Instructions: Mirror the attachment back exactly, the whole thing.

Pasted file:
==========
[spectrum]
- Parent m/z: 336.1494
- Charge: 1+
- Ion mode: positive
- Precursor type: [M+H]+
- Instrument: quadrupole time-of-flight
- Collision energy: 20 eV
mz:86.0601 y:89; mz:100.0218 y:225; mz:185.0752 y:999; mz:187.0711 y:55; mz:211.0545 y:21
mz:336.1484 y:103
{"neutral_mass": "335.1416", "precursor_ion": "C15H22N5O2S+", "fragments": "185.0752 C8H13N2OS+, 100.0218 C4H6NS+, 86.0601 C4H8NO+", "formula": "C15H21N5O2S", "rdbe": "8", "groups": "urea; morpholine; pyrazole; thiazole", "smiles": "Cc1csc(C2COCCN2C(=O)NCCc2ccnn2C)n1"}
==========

[spectrum]
- Parent m/z: 336.1494
- Charge: 1+
- Ion mode: positive
- Precursor type: [M+H]+
- Instrument: quadrupole time-of-flight
- Collision energy: 20 eV
mz:86.0601 y:89; mz:100.0218 y:225; mz:185.0752 y:999; mz:187.0711 y:55; mz:211.0545 y:21
mz:336.1484 y:103
{"neutral_mass": "335.1416", "precursor_ion": "C15H22N5O2S+", "fragments": "185.0752 C8H13N2OS+, 100.0218 C4H6NS+, 86.0601 C4H8NO+", "formula": "C15H21N5O2S", "rdbe": "8", "groups": "urea; morpholine; pyrazole; thiazole", "smiles": "Cc1csc(C2COCCN2C(=O)NCCc2ccnn2C)n1"}